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Is law always the same for rape?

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posted on Nov, 27 2004 @ 11:03 PM
Lawyer uses stress as a defense against charge of Rape?

Based on the news source ( and the link cited it is unclear whether Rape was alleged or not. Even in California, USA statutory rape laws are on the books. However, it seems the age for draconian punishment is around 13 (legal info WAIS data).

In a story shocking in this day and time, a licensed attorney (lawyer) in California, USA plead guilty to sex with a minor. As the story more fully illustrates, the lawyer solicited and paid for the sex with the minor. Further, he sent pornographic materials to minors over the Internet in attempts to solicit more sex.

"My actions relating to these charges were hurtful and irresponsible, and I deeply regret them," Borrevik said in the letter, later noting that many people with similar high-stress jobs do not commit crimes.

"I think the court took into consideration that he ended this early and that he has no prison record," said Deputy District Attorney Charles Gillingham, adding that he was satisfied with the resolution. Gillingham said he was primarily concerned with ensuring that the victims could avoid testifying.

The case came to light during the summer. Prosecutors said Borrevik paid a 16-year-old girl more than $1,000 for sex and tried to persuade her 17-year-old friend to meet for sex by sending explicit photos and offering money.
Borrevik was caught after the 17-year-old talked to police; a female detective posed as the teenager online.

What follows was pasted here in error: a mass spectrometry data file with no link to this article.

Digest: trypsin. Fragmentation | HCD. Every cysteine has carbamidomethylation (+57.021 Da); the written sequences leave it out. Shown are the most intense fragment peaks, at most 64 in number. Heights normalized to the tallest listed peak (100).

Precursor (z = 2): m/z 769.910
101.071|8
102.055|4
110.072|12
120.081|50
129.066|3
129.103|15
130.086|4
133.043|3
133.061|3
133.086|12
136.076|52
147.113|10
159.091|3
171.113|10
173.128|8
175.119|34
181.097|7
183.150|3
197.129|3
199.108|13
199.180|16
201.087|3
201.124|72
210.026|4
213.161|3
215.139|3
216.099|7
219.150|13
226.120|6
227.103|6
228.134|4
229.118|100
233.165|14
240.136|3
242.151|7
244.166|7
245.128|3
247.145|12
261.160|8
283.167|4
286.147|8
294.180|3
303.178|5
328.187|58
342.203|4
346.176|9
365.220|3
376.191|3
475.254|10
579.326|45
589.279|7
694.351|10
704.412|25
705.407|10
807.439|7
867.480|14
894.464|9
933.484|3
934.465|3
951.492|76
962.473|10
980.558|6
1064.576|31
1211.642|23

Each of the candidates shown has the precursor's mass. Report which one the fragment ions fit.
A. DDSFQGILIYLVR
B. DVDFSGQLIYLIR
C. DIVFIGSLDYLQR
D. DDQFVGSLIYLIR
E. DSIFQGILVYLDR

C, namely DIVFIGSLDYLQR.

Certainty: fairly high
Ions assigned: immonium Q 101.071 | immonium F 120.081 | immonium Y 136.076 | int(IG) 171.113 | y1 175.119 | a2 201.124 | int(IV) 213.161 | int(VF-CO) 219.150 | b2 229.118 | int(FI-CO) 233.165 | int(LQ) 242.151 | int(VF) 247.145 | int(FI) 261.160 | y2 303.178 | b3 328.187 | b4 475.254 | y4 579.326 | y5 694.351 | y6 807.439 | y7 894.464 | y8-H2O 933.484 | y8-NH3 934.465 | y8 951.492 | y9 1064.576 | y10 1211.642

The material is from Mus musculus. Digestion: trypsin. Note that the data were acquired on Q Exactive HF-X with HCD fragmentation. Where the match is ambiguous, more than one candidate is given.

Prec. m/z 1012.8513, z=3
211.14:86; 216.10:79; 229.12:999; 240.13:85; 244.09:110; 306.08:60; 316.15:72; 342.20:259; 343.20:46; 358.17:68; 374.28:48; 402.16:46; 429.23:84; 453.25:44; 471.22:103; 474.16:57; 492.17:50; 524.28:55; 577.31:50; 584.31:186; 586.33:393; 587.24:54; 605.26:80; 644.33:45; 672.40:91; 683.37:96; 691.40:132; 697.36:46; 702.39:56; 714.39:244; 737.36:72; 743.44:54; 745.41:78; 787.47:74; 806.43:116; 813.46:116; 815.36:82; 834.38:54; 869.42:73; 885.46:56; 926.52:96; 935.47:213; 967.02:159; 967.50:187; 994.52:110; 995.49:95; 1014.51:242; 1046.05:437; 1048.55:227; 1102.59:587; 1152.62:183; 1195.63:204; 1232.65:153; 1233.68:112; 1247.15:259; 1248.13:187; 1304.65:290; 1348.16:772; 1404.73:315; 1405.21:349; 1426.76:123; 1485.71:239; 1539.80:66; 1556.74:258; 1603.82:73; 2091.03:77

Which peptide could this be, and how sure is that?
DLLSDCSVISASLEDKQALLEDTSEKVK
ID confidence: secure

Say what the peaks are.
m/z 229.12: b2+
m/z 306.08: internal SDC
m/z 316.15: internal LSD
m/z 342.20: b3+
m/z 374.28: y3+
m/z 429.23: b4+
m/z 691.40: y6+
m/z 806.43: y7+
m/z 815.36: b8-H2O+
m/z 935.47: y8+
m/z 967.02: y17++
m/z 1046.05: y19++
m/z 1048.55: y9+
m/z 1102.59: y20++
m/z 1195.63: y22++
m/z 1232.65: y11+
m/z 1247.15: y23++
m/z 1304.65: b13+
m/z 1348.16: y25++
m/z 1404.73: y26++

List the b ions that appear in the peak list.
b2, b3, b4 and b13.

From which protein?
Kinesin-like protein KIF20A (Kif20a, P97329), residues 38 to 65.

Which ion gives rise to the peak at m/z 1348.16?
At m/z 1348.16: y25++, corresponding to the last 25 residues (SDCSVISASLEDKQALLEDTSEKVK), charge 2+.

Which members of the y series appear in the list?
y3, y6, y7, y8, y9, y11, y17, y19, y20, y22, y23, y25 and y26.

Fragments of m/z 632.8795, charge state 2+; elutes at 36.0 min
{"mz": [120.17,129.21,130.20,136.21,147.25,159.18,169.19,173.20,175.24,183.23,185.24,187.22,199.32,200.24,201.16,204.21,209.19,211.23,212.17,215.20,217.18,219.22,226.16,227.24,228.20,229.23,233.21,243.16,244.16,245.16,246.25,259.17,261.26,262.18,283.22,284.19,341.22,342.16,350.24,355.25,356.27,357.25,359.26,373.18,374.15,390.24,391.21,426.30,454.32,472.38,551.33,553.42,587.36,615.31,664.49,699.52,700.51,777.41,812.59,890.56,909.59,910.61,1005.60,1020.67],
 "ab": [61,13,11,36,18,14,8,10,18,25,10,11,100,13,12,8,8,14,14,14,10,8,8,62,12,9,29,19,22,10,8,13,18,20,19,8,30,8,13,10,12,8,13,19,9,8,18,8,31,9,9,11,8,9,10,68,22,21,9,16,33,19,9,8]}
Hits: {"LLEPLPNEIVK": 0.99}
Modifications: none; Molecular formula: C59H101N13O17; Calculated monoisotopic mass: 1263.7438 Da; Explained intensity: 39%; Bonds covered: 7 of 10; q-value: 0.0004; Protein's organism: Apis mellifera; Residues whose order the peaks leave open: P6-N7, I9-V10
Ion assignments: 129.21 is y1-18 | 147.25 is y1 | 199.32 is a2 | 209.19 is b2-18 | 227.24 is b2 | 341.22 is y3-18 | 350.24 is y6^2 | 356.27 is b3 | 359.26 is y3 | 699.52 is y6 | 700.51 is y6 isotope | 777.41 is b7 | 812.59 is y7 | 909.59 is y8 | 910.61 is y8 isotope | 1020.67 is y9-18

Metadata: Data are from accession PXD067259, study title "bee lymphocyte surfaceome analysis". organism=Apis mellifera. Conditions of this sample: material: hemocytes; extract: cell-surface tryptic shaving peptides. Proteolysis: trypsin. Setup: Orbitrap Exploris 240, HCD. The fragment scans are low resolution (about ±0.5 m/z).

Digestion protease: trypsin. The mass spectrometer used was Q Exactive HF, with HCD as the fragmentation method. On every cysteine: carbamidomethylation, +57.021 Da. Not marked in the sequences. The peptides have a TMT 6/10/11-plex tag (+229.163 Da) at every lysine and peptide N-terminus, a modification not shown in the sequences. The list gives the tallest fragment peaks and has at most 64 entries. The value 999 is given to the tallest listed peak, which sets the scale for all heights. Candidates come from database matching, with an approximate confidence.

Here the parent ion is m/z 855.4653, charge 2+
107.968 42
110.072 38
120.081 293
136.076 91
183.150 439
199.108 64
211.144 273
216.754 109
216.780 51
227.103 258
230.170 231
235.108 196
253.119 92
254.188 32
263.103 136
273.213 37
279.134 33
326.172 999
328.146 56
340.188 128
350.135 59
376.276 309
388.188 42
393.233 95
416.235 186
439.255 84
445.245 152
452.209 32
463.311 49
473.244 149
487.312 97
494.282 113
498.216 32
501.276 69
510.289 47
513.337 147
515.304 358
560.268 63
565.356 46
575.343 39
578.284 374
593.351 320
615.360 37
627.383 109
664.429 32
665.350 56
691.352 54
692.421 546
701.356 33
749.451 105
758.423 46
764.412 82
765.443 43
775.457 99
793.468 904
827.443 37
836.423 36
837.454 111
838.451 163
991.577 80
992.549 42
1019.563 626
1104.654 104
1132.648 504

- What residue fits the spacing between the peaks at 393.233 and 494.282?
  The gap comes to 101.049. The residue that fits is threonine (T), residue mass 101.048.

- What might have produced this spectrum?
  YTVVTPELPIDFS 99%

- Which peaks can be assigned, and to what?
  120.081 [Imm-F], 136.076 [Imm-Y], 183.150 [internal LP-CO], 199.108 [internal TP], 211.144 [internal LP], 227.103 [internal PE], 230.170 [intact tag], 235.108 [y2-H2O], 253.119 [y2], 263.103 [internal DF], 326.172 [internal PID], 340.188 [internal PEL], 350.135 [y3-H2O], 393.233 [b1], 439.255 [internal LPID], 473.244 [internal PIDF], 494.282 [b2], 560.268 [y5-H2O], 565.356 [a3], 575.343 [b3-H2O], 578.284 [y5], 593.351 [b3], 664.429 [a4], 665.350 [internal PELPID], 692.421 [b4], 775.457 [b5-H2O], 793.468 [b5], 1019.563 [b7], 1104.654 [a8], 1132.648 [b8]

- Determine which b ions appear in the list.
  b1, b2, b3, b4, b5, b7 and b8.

Borrevik said in his statement to probation officials that he began to visit chat rooms for diversion while working long hours at Wilson Sonsini. He later met the first victim online. He said he thought the girl was attending junior college and believed he was acting as her "sugar daddy" by paying for sex.

The statement said Borrevik has been attending sexual counseling and also seeking marriage counseling, but has been unable to find a new job. He needed to borrow more than $20,000 from his parents for his defense.

If he finds gainful employment before he reports for his sentence, Borrevik could possibly serve his time in a work furlough, Gillingham said.

Borrevik's future as an attorney is also in doubt. According to the report, his bar license has been placed on inactive status and may be taken away completely. Complicating this is a February 2002 DUI conviction. Borrevik was disciplined by the State Bar for that incident, according to the probation report.

This type of story should be of interest to all concerned about equal treatment for crime. Did four months provide the same penalty weight adjudged against non-lawyers or those represented only by a public defender?

Please note- “if he finds gainful employment . . .” then he serves no time. This friendly treatment should be noted by all.

Is this type of treament (the lawyer's) consistent? Or is this type treatment favoritism?

posted on Nov, 28 2004 @ 12:47 AM
It all depends on your stance and your lawyer.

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